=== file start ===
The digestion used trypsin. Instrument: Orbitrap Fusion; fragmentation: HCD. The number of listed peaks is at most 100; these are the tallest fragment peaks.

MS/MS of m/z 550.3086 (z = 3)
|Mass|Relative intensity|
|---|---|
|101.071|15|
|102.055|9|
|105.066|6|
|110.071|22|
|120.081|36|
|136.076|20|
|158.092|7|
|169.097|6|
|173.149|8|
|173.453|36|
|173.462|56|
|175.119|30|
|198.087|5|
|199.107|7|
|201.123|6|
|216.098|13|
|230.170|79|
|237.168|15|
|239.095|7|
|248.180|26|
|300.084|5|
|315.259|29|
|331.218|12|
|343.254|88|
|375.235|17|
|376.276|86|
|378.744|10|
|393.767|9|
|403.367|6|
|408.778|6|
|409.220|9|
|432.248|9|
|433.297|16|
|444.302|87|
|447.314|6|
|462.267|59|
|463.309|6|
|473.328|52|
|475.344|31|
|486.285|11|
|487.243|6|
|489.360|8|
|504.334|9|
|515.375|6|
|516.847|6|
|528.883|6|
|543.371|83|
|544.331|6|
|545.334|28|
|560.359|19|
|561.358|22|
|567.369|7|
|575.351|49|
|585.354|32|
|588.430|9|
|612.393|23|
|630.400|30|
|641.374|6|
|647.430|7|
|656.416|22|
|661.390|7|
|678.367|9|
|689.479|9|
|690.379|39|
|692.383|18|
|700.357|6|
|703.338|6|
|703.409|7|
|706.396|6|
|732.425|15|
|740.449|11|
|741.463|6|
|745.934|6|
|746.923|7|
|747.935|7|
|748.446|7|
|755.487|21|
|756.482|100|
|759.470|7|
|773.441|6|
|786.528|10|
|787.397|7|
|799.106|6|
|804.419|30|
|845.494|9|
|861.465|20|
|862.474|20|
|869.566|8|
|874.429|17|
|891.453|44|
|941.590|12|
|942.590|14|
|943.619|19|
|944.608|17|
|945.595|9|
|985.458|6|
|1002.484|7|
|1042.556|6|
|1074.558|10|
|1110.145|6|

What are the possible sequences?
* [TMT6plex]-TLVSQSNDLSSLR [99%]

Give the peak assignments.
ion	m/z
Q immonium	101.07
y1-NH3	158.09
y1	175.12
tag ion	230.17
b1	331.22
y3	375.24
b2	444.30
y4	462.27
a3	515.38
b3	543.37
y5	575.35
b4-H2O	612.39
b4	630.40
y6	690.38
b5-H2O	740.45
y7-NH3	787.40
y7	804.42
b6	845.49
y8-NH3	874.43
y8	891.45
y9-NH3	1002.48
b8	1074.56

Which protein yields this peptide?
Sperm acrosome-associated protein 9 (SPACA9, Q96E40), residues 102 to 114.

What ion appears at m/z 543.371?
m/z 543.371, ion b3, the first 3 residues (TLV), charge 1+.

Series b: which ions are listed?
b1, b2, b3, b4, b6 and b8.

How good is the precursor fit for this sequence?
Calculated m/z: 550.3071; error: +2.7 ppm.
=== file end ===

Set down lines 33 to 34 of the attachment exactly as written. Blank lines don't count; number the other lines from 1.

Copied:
|403.367|6|
|408.778|6|